Five questions with Monica Treviño, PhD clinical psychology student

by | May 6, 2024

She's been strengthening her linguistic and clinical skills to better serve the growing Latinx community.
Monica Treviño

Monica Treviño, a PhD clinical psychology student, has been strengthening her linguistic and clinical skills to better serve the Latinx community. (Photo by Derik Holtmann)

Monica Treviño was born in Mexico and grew up speaking Spanish conversationally with her family in Texas, but she wasn’t quite as comfortable providing mental health services in the language. Hoping to strengthen her linguistic and clinical skills to better serve the Latinx community – which has grown by more than 40% in St. Louis over the past decade – she spent six weeks last summer in Huanchaco, Peru, completing PASEO’s immersion and practicum experience. In October, she attended the National Latinx Psychological Association conference. Now, she’s using what she learned from both experiences to help make the services at UMSL’s Community Psychological Service culturally and linguistically accessible to Spanish speakers.

1. How do conversational and clinical Spanish differ?

It’s a very different type of Spanish. There’s so much niche terminology that we don’t even realize that we’re learning. I’ve been studying psychology for 10 years now. That’s a decade of pretty specialized language in English that I had limited exposure to in Spanish. Prior to this program, I would have struggled to speak about fairly basic therapeutic assessment concepts with a client.

2. What are you taking away from these experiences?

My clinical vocabulary in Spanish has grown tremendously and I’ve gained the confidence I needed to actually do this type of clinical work effectively. It’s one thing to have the knowledge, but it’s easy to feel imposter syndrome when you haven’t had any opportunities to use it and prove to yourself that you can do it well. I also have a better understanding of how I can hopefully supervise bilingual trainees effectively some day in the near future.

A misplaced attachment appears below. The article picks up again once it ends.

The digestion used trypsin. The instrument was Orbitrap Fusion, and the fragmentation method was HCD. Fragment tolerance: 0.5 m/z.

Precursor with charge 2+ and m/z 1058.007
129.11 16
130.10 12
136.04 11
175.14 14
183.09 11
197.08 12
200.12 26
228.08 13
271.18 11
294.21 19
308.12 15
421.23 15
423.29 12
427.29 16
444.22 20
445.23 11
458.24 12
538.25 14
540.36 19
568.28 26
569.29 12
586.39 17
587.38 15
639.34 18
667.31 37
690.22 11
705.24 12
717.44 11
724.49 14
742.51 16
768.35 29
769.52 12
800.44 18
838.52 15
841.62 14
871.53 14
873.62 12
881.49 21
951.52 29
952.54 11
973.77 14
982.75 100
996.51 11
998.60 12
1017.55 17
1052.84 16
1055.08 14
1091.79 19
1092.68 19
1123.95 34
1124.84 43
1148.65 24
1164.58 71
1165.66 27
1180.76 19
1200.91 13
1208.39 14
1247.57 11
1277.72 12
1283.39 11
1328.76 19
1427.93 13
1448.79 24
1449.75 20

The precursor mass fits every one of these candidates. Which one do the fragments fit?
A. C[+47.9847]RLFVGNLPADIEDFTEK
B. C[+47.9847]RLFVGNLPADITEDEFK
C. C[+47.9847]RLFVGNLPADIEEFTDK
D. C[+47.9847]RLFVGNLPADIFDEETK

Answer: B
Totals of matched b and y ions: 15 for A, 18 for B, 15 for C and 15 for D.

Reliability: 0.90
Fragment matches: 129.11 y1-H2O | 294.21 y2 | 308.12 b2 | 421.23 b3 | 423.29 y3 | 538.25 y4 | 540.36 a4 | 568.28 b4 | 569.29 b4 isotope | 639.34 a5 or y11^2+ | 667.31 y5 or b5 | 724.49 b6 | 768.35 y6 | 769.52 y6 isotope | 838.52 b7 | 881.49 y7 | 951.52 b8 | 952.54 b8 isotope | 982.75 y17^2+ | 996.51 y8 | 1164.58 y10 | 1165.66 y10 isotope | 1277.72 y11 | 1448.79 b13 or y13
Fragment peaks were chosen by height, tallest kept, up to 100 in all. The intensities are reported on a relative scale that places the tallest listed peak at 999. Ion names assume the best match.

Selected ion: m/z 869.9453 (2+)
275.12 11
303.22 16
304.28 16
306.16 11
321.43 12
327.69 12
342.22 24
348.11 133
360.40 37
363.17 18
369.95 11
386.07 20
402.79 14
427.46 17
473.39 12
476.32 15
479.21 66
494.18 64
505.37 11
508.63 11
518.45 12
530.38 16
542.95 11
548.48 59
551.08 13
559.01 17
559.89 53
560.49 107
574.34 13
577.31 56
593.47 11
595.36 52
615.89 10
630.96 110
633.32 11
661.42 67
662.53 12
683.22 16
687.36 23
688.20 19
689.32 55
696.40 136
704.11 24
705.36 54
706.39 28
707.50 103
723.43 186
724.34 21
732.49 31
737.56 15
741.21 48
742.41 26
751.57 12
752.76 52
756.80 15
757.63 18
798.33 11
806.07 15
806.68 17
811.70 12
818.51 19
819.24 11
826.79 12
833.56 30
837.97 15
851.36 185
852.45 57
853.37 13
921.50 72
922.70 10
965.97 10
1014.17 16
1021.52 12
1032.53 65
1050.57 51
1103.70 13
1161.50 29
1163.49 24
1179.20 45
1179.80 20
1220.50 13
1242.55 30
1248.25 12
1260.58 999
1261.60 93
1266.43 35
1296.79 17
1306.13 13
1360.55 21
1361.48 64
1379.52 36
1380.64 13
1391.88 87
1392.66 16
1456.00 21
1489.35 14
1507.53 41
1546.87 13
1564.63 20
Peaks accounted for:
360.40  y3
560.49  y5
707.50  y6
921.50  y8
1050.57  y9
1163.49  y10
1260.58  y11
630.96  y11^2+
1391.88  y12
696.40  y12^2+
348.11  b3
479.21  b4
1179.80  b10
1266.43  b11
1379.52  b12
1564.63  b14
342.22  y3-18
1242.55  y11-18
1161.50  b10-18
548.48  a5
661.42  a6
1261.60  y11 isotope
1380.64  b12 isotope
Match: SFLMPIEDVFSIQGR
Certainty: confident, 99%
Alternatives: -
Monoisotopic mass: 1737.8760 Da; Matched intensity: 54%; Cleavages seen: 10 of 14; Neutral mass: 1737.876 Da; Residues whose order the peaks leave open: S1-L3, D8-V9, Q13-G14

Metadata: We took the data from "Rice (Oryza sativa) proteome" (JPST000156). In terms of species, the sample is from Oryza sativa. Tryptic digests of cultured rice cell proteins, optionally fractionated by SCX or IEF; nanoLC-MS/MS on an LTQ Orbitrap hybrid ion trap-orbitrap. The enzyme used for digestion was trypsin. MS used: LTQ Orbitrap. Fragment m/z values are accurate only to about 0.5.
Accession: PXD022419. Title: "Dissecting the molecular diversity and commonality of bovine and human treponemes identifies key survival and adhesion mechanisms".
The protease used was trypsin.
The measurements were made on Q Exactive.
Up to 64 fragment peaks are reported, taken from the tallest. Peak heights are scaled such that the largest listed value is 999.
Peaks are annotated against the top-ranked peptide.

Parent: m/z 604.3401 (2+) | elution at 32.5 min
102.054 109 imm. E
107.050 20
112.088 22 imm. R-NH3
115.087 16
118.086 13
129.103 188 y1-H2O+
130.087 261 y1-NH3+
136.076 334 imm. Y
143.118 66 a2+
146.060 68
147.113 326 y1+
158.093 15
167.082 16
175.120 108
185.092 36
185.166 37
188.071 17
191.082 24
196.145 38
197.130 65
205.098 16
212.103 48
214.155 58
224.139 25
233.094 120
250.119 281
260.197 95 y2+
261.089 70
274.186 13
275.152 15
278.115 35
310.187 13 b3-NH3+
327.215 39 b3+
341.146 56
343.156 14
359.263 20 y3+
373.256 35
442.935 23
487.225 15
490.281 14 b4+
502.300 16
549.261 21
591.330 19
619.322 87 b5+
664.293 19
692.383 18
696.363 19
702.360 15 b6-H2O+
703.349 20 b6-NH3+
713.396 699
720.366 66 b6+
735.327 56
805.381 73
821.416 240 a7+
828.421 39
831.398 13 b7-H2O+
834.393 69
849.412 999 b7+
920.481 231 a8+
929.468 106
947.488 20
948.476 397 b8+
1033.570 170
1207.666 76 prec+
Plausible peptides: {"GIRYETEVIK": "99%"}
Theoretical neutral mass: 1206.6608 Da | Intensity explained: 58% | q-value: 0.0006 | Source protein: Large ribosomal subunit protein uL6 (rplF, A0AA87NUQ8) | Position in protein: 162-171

3. What have you been able to implement so far?

To start, we wanted to at least have some translated psychoeducational materials that we could share with families as they’re waiting for their next treatment touchpoint. We’re getting all of the paperwork, resource packets and referrals ready, making sure that all of our consent forms and HIPAA forms are translated and implementing more standard tools for measuring competency in this area for any future bilingual trainees.

4. Why is it so important to measure competency?

In the field of psychology, there are core competencies for specialized areas of training. We don’t have the same for bilingual psychologists. Having standard competencies and measurement tools is important because it allows us to create effective training programs, empowers people who are able to provide the services and ensures that clients are receiving high-quality care.

5. How would you like to see these services continue to grow?

Being able to have that infrastructure where we already have everything translated and ready to go will make it easier for us to start providing services in Spanish. I am hopeful that we will continue to have new cohorts coming into the program with interest and experience in providing services in Spanish, and it can just keep growing from there.

This story was originally published in the spring 2024 issue of UMSL Magazine. If you have a story idea for UMSL Magazine, email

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